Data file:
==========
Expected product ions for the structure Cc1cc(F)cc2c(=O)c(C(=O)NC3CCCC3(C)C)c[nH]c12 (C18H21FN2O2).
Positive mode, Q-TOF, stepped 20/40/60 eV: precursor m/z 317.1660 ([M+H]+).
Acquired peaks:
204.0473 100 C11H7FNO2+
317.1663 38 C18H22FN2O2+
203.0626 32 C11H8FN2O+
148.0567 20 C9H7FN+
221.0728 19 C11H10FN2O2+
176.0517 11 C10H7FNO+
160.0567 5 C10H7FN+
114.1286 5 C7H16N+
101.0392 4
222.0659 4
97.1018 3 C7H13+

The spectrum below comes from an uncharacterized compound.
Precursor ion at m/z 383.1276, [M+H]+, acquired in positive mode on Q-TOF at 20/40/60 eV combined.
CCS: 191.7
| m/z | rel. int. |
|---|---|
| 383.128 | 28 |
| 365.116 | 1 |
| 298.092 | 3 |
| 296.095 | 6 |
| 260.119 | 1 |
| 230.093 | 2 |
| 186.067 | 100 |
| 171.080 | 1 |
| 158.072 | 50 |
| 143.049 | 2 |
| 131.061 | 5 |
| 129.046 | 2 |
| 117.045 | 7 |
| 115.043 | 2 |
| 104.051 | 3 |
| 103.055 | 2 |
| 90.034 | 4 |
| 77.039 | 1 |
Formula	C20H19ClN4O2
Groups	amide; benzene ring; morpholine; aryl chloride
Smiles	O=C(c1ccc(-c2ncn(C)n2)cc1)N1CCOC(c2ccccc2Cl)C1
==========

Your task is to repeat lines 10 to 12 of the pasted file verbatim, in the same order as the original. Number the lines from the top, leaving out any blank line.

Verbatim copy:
160.0567 5 C10H7FN+
114.1286 5 C7H16N+
101.0392 4